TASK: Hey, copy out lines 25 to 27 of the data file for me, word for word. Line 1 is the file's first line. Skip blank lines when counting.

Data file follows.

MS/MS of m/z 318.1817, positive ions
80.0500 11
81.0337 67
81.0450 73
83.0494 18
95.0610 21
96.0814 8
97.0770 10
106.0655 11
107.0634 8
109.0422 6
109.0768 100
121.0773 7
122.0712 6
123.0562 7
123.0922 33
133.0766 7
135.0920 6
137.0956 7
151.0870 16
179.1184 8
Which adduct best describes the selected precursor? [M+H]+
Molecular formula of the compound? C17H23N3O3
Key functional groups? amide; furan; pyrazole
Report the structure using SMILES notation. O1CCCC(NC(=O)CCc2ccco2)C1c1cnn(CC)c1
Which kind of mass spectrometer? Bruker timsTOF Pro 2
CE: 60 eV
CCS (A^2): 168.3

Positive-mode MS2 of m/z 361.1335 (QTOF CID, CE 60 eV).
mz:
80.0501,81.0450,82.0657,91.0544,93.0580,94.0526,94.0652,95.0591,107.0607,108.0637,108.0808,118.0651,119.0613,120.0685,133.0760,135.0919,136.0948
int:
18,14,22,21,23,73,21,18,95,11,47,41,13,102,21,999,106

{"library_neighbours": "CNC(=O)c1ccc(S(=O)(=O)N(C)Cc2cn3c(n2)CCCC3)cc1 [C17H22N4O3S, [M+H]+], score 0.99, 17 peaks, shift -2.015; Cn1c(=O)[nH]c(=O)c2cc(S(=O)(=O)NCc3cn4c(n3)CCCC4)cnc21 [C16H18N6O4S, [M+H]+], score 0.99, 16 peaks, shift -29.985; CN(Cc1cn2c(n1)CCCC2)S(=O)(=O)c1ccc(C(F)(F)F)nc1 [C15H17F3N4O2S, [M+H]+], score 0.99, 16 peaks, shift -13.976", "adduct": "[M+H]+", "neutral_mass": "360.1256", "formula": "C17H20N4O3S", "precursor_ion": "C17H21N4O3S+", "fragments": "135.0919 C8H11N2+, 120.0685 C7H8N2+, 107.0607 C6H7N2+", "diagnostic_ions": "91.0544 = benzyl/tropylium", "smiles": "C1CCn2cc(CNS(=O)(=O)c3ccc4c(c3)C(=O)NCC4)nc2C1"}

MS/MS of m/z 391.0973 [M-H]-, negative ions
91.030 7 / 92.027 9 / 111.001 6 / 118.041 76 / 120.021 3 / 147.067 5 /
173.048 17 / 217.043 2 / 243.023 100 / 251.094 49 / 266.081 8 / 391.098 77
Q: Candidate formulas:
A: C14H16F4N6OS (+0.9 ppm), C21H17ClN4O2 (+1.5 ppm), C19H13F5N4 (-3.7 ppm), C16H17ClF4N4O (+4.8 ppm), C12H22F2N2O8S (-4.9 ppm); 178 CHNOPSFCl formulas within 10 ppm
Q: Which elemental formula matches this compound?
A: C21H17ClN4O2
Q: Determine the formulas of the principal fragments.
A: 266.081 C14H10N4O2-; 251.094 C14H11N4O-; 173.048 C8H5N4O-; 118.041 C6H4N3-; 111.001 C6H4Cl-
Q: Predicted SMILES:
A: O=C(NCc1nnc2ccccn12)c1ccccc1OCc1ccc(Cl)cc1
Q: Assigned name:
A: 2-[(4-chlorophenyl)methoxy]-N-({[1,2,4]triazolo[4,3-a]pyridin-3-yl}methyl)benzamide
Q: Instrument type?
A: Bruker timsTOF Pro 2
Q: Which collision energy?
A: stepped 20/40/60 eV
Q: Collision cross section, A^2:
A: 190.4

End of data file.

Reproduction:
Report the structure using SMILES notation. O1CCCC(NC(=O)CCc2ccco2)C1c1cnn(CC)c1
Which kind of mass spectrometer? Bruker timsTOF Pro 2
CE: 60 eV